The Fayette Tribune, Oak Hill, W.Va.

Local News

July 24, 2013

First Jamboree at the Summit comes to end

THE SUMMIT — After 10 days of non-stop high adventure, Boy Scouts reluctantly headed home yesterday, but they took with them countless stories, patches and friendships from this unforgettable Scouting experience.

Jamboree Director Larry Pritchard said, “You have to see it to believe it. This place lives up to the hype.”

Thousands of Boy Scouts certainly echo that opinion, including Joe Horvath, 17, of Ohio.

“The size was the most surprising thing about the Jamboree. I was not expecting anything like this.”

He and two other Scouts, Isaac Hammond, 15, and Chris Stevens, 14, both of Mississippi, spent their final day of adventure flying over the Summit Bechtel Reserve at 60 miles per hour on one of the three ziplines at the Jamboree, which they said had been their favorite activity so far.

Ziplining, skateboarding, rock climbing, shooting and mountain biking were just a few of the many high adventure activities the Scouts could take part in during the 10-day Jamboree.

“I could definitely stay longer,” Garrett Galea, 14, of California, said. “It was great. It was full of fun things.”

Galea was spending his day at the BMX track, but his favorite high adventure activity at the Jamboree was whitewater rafting.

“It’s been really, really fun,” Peter Andrews, 14, of Arizona, said.

He said his favorite high adventure activity was also whitewater rafting, but in the down time, he said he enjoyed trading patches. He even scored an Orange County patch, one he was especially proud to have acquired.

Ashley Parchert, 15, a Venturer from Tennessee, also said patch trading was one of her favorite parts of the Jamboree.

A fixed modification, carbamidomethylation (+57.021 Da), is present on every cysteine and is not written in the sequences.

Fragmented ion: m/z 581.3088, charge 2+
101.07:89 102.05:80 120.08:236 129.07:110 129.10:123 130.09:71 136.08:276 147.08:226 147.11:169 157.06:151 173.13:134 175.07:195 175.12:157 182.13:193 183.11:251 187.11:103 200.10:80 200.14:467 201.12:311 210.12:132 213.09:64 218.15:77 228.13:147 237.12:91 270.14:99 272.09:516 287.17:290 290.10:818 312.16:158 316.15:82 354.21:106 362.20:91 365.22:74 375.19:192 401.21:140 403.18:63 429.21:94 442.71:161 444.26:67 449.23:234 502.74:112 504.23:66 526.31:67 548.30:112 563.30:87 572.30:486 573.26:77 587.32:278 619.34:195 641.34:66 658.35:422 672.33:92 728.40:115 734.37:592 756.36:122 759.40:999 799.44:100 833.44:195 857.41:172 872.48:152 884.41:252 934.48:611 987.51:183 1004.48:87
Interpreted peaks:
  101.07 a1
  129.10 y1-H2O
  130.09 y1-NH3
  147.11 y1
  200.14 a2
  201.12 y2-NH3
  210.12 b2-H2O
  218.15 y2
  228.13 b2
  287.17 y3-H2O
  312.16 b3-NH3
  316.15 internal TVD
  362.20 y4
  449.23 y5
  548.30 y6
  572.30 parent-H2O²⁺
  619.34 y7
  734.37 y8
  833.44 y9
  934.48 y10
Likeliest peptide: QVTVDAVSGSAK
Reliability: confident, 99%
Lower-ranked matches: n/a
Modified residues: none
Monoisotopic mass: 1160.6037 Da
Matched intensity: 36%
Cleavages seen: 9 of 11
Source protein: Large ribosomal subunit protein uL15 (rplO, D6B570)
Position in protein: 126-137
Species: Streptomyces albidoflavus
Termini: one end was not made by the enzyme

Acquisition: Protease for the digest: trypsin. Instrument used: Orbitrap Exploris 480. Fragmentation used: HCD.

One of her favorite patches she received in a trade was a sign language patch that had the year she was born on it.

The first-year Venturer said her Jamboree experience was great — “I love it.”

As for being part of the female minority, she said it was “weird, but exciting.” She said she has been hanging out with everyone, guys and girls alike.

One Texas Scout, Zack Maule, 14, said what he enjoyed most about the Jamboree was meeting new people from different lifestyles.

He said he even met other Scouts from Dallas and got to learn more about them, as well.

Nico Ferretti, 15, of California, said he had met a lot of new friends also, even a Scout from Egypt.

Morgan Beckham, 14, of Florida, and Nic Phillips, 15, of Kansas, were hanging out together Tuesday, enjoying the shade from a vendor tent.

The two said they were used to the heat, but in their hometowns, they were accustomed to quite a bit more rain.

“If we got the amount of rain you get here, we would never harvest crops,” Phillips said.

He helps to harvest wheat and corn, and also helps raise cows on a farm in Kansas.

He and Beckham both said they enjoyed their time at the Jamboree, but wish there had have been more staff, better lunches, better food prices and better utilization of solar power equipment.

“Other than that, I loved it,” Beckham said.

The two also spoke about an event at The Rocks called the “Leap of Faith,” which is a controlled freefall jump. They encouraged everyone who could to check it out.

Phillips, who is of the Catholic faith, also noted that he attended a Jewish service and he enjoyed learning about a different religion from his own.

Even though the Scouts pack their bags and head out today, they’ll be taking with them a wealth of knowledge and experience from the 2013 Jamboree.

Mike Fossum, a NASA astronaut and former Boy Scout, said he’s been on site for the past few days talking to Scouts about staying in the program to become Eagle Scouts.

“I know the value behind Boy Scouts. The biggest and most important part is the growth structure.”

Fossum explained that thriving in the outdoors is an excellent way to teach the consequences of one’s own decisions.

“The outdoors — that’s our lab. That’s our classroom. If you go outside without your raincoat, you’re going to get wet.”

He said Scouting is an excellent way to learn responsibility.

“I always like to say that Scouting is like the real world, scaled down to a boy’s size.”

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